Editorial

TMI: Marquis Dixon: Have you spoken with him?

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TMI: Marquis Dixon: Have you spoken with him?

I’m not surprised Marquis Dixon is back in jail–not because I expected he was going to do wrong but because when I last spoke to him in December he told me life on parole wasn’t something he could stand. He said he was cooped up, forbidden from speaking to some of his friends in person, over social media, or on the phone. He said he could taste freedom but he was unable to take part in the world in any meaningful way. He felt his parole officer was anxious to violate him. He told me he’d rather serve out his full sentences in jail.

In fact–it seemed he expected to do just that when I spoke to him in Albany County Jail in December. However, as the Times Union reported yesterday, Dixon’s stay in December was 16 days long. He then violated his parole in February and has been in Albany County Jail on a second stretch since Feb. 27.

“They had me with a leg bracelet on and a curfew at 6,” Dixon told me. “I couldn’t talk to my friends. I finally get out and it’s like I’m still in prison. I just want to do my time and be done with it. It’ll be easier.”

In a recent interview Albany County District Attorney David Soares, the man who prosecuted Dixon for his theft of a pair of shoes, told The Alt he was annoyed and confused by advocates who decided to lift Dixon up and make him the face of the Raise the Age movement.

Soares’ attitude was disappointing but not unexpected. Long gone are his days as an outsider, as a change agent–he is now a politician desperately trying to protect his legacy. Coming off a health scare and a victory in an uncontested election, Soares certainly had the freedom to take the high road but his instinct was to protect himself at the cost of Dixon’s reputation.

But Soares did have a good point. How much time have advocates and journalists who held Dixon up spent getting to know Dixon? Soares’ intimation though was that they might find someone they wouldn’t be proud of supporting. I believe it’s important to talk to Dixon to better understand what it was like for him to be thrust into the spotlight. How much more difficult has his life become now that he is the face of an issue?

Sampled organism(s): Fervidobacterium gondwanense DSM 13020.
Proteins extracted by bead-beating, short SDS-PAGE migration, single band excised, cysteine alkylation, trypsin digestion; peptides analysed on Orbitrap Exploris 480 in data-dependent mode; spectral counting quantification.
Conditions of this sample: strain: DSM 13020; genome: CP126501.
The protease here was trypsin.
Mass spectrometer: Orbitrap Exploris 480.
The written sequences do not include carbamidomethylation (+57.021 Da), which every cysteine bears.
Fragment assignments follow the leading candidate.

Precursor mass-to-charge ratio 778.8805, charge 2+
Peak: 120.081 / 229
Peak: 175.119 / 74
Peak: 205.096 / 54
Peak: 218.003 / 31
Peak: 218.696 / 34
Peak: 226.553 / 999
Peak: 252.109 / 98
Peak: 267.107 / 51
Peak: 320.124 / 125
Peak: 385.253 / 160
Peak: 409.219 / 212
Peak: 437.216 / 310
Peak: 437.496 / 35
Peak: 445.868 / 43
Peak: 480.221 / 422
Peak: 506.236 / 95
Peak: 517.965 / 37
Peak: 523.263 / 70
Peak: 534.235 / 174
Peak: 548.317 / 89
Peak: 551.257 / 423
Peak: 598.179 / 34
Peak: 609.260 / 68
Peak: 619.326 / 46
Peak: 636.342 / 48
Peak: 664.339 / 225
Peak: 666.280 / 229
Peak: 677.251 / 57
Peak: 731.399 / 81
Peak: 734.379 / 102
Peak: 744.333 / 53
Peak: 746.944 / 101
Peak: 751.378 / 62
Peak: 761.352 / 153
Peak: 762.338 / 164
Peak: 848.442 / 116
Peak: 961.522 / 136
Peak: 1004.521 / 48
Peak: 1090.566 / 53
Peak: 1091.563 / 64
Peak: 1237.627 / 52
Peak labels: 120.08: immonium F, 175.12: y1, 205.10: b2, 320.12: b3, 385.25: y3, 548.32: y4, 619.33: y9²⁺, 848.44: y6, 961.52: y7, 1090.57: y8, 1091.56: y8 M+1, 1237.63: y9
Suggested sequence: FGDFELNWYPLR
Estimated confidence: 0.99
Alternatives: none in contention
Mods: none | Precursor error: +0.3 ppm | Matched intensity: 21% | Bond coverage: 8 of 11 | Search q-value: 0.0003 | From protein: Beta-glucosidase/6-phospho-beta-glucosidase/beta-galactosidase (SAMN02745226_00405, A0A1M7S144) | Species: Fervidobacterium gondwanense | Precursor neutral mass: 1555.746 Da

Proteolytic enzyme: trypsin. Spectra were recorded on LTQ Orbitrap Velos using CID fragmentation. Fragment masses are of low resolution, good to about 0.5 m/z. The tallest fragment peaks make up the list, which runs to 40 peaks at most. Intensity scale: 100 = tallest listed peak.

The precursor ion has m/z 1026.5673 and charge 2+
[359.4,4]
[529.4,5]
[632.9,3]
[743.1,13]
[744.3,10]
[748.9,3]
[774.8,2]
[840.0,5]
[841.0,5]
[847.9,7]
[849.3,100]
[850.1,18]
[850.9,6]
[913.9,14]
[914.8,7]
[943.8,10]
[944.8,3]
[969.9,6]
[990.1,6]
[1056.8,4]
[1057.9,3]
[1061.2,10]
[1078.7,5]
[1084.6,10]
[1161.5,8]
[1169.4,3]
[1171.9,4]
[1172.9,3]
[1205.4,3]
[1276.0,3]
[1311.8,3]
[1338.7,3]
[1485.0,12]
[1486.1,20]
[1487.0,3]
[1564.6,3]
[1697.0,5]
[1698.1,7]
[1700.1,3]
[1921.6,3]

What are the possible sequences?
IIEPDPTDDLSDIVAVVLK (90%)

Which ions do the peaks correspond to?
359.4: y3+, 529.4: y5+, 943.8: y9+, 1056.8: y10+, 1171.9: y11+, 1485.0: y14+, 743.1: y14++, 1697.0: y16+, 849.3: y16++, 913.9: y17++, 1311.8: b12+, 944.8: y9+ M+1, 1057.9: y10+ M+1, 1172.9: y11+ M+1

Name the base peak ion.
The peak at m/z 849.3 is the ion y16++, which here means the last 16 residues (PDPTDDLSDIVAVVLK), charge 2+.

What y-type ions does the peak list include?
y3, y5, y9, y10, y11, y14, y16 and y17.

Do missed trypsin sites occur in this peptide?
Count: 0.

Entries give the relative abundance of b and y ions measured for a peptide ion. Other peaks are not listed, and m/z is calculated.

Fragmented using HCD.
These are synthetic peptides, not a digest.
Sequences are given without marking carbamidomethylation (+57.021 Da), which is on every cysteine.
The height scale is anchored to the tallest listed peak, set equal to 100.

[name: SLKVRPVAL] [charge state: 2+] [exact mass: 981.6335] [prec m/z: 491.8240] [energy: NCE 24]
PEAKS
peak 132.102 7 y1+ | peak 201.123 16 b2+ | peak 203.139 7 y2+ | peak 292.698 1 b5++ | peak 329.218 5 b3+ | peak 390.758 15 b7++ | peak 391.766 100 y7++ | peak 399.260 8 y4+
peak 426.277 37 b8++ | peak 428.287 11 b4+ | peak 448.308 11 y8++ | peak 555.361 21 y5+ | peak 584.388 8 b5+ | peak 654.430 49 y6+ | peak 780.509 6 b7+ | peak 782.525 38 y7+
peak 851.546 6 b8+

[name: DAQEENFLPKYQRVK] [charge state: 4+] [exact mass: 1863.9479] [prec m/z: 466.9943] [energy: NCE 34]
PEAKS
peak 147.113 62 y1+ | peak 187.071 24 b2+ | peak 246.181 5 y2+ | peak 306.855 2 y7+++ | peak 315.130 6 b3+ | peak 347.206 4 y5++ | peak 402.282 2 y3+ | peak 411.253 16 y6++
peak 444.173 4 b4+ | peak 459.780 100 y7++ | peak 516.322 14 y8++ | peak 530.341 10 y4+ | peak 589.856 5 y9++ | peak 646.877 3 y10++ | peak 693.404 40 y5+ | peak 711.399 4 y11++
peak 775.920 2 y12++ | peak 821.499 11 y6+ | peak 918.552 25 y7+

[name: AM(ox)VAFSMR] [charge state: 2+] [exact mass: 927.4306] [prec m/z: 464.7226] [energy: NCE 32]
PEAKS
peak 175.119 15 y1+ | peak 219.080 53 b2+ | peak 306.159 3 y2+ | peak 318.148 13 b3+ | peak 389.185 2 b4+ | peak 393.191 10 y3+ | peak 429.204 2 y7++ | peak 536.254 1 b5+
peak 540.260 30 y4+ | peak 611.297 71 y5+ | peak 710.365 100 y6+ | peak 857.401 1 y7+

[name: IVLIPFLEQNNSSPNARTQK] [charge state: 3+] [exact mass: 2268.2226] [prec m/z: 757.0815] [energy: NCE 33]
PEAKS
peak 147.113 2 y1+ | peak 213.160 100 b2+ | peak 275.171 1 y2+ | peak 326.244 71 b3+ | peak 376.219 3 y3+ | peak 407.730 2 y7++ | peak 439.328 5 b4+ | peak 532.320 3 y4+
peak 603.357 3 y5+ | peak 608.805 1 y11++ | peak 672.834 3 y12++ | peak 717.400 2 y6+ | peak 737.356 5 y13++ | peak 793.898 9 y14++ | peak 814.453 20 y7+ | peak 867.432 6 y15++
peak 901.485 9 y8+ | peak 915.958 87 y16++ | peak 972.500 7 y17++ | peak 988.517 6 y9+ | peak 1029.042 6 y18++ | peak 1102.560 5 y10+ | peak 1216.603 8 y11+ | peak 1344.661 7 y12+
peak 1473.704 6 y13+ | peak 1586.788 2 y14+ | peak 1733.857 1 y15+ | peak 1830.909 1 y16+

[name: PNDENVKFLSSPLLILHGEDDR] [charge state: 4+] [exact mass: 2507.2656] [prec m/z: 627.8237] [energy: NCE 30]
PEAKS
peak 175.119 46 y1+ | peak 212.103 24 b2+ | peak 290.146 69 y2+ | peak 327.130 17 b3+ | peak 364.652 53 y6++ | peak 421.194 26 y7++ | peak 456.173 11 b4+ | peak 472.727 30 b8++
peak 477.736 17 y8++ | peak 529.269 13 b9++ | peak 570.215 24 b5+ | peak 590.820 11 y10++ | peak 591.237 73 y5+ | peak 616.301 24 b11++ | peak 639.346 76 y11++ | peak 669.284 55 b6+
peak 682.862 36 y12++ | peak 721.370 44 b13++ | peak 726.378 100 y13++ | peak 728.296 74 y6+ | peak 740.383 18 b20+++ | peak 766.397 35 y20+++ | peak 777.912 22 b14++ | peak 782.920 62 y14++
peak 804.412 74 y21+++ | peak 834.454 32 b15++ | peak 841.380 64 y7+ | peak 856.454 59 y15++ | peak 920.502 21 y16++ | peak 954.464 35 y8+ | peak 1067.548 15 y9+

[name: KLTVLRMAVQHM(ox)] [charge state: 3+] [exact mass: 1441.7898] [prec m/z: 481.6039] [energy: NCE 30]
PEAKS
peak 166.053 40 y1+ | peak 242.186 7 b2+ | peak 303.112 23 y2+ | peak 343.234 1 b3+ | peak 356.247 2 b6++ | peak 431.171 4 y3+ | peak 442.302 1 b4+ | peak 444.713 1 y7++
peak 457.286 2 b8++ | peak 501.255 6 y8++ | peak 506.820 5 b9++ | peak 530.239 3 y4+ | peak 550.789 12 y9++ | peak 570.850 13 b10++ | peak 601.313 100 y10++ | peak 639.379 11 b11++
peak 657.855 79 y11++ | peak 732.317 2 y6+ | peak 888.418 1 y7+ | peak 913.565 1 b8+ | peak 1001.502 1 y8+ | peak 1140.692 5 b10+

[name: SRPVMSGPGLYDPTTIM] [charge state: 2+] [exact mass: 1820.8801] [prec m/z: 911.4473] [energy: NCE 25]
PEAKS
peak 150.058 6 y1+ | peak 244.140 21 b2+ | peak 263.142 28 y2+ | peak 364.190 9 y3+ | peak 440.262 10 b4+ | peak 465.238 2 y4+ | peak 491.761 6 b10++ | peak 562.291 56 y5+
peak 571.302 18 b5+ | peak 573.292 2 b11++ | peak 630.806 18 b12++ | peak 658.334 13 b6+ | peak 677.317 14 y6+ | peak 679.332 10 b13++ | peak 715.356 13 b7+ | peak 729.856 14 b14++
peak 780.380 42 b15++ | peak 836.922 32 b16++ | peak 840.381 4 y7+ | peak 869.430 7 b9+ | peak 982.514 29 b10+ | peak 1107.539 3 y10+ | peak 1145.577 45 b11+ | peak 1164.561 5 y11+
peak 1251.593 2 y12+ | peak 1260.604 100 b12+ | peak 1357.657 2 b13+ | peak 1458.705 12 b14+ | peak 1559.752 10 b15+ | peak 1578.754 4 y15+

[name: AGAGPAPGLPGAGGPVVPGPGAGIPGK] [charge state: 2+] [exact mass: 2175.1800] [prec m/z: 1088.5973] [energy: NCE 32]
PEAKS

When I spoke to Marquis in December he told me he hadn’t heard from advocates or specifically Chris Churchill of the Times Union since he was initially released in October. Churchill editorialized against Dixon’s 9-year sentence for conspiring to steal a pair of shoes. It was good work. Dixon said he thanked Churchill on social media for taking up his cause.

Some advocates who made Dixon their cause knew he was back in jail in December. Some advocates fretted about what would happen to their cause if it became public Dixon had violated parole. It isn’t clear what, if anything, anyone did to help him navigate his freedom. Once he was back in jail, politicians who support Raise the Age and decried Dixon’s treatment at the hands of the court could have followed up with him, they could have used the case to better understand the challenges young people face when they leave prison and try to return to society. All of us who were involved in heightening Dixon’s profile could have done more to both help Dixon and learn about what the criminal justice system has done and is doing to him.

Churchill wrote in a column today:

“There’s no doubt Dixon’s recent struggles are deflating for those of us who championed his cause because we believed his sentence was too harsh for a 16-year-old accused of a sneaker robbery. We would have liked to hear that Dixon is happily thriving.

But it often does not work out that way when prisoners return to impoverished neighborhoods. Many ex-cons struggle to find work and meaning. And Dixon carries the extra weight of community expectations and a heightened profile.”

On Facebook a woman replied to Churchill’s article: “Mr. Dixson [sic] still cannot accept that meeting that person for a pair of “hot” sneakers was wrong in the first place is the problem. It doesn’t matter if he went to juvenile detention or prison. He still evidently does not accept that what he did in the FIRST place was wrong. His mother is also part of the problem. He is not a “good” kid. Good kids don’t meet other people to steal sneakers. What part of that does SHE not understand?

Churchill replied:

Chris Churchill How do you know what Marquis Dixon accepts? Have you spoken with him?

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